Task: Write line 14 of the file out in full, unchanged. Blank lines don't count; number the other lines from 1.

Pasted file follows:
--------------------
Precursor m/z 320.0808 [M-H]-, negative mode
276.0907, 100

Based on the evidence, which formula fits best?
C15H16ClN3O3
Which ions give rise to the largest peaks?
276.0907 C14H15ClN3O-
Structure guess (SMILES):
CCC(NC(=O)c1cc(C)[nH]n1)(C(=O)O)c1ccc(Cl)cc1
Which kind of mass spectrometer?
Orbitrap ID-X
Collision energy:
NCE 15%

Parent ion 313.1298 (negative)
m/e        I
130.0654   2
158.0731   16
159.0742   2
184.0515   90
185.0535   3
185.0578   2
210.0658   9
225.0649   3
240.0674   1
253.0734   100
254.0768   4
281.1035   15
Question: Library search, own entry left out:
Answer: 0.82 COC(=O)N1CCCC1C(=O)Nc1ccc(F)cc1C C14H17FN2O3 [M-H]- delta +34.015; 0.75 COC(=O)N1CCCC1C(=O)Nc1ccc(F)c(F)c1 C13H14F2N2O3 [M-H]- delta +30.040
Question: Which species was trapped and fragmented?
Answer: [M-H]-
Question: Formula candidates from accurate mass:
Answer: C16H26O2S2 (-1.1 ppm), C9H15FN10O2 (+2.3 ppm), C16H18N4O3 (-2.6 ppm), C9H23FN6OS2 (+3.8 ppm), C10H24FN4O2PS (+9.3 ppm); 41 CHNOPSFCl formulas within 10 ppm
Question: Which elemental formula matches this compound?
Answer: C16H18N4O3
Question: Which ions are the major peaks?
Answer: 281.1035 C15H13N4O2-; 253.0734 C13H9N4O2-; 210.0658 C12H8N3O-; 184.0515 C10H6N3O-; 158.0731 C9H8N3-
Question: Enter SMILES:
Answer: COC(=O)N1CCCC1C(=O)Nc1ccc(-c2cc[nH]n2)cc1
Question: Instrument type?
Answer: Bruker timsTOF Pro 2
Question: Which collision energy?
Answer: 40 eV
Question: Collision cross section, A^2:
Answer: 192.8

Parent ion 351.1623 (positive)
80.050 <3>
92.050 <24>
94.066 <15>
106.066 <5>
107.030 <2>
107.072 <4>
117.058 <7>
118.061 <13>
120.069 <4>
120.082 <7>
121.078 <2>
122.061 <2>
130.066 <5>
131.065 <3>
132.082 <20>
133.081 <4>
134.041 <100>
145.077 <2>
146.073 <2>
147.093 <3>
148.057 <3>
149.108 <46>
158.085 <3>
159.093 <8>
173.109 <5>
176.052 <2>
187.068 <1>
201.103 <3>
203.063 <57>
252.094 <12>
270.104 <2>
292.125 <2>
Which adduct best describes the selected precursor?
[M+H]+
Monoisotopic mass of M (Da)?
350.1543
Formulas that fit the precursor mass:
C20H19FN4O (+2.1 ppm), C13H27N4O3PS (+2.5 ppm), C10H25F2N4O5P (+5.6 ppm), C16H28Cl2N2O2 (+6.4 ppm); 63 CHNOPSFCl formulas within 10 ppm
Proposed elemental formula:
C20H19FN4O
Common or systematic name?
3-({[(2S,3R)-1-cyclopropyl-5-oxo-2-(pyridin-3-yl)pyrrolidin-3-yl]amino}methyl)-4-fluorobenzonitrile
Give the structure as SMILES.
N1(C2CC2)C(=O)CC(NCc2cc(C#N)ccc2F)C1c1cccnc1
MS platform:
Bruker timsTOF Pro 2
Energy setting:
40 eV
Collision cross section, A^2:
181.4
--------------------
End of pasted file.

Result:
m/e        I